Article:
AbstractAims: The aims of this study were to systematically review the evidence on miniscrews failure rate, their effectiveness in anchorage reinforcement, to assess the quality of reporting clinical trials in orthodontic literature in an observational study, to audit their use in the UK and to compare the anchorage effectiveness when measured against headgear and transpalatal arch in a randomised clinical trial.
Methods: In two systematic reviews, databases were searched, data was extracted, the risk of bias was assessed and meta-analyses were performed when appropriate. In the observational study, clinical trials reports that were published in four major journals from 2008-2012 were identified and assessed against CONSORT checklist to evaluate the quality of reporting. The audit was a prospective multi-centre audit investigating the use of miniscrews in the UK. In a randomised clinical trial, orthodontic patients were randomly allocated into three groups (headgear, miniscrews or transpalatal arch). Digital models were measured to assess the anchorage loss.
Results: The first systematic review and meta-analysis demonstrated that the failure rate of miniscrews was 14.1%(95% CI, 12-16.5). The data were obtained from 43 studies (16 clinical trials and 27 cohort studies). The second systematic review showed that overall mean difference in molar movement was 2.206mm in favour of miniscrews ( MD = - 2.20; 95% - 1.21 to -3.19) when compared with conventional anchorage methods. The data were obtained from seven clinical trials.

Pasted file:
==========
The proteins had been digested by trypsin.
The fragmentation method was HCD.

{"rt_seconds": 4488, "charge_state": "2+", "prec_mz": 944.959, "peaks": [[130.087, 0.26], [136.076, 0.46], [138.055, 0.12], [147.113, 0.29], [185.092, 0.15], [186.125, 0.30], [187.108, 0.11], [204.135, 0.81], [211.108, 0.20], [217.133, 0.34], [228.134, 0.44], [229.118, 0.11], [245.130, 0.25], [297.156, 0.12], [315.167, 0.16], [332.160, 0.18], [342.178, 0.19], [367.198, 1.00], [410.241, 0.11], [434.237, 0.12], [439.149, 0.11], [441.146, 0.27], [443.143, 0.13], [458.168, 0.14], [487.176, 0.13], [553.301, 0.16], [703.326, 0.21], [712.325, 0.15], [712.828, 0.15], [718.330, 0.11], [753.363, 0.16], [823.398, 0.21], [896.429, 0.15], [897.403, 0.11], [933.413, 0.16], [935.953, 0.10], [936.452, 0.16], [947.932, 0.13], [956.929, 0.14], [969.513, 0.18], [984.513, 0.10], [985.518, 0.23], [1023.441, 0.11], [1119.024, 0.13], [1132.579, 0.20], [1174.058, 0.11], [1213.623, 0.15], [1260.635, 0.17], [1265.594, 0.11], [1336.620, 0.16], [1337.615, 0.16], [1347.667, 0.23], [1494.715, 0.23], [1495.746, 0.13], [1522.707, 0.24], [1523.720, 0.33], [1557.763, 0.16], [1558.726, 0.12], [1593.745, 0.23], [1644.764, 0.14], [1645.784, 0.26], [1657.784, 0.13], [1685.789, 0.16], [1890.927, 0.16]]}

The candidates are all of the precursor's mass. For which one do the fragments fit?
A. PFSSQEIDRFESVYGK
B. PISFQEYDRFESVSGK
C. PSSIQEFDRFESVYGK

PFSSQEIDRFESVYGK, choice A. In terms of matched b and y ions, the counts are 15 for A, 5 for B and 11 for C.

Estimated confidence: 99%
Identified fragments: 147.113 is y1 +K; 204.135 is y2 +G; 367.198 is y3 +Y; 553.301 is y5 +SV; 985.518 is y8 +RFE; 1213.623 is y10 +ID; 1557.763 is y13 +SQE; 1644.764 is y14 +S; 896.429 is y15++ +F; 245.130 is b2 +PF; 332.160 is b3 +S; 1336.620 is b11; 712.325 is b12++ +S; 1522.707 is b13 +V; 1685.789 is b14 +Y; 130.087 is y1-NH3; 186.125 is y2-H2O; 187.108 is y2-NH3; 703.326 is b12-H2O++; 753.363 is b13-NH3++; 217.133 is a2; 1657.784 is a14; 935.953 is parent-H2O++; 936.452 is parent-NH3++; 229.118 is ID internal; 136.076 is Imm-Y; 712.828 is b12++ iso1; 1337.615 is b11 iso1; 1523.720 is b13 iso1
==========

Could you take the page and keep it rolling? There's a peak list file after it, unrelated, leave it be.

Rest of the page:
The observational study assessed the reporting quality of 151 clinical trials and showed that clinical trials reports represented less than 5% of the articles published in four major journal and their reporting was suboptimal.
The audit showed that none of the agreed standards were met except for infection/inflammation around the screw resulting in loss or removal in 5.6% of the cases while the standards were being below 20%. The miniscrew failure rate in this audit was 24.2%. The total number of placed miniscrews was 1072.
The randomised clinical trial revealed no difference between headgear, transpalatal arch or miniscrews in regards to anchorage effectiveness. 51% of study models required to measure the primary outcome were missing.
•Based on the two systematic reviews, miniscrews have a modest failure rate and they are useful clinically to reinforce anchorage.
•Reporting clinical trials is suboptimal in orthodontic literature.
•The only item that met audit standards was failure due to infection /inflammation. The rest of the audit standards were not met. Recommendations are made to address these issues.
•In the clinical trial, no difference in anchorage effectiveness between headgear, transpalatal arch or miniscrews was found. The findings of this clinical trial should be interpreted with caution due to the missing data.
|Date of Award
|David Bearn (Supervisor) & Peter Mossey (Supervisor)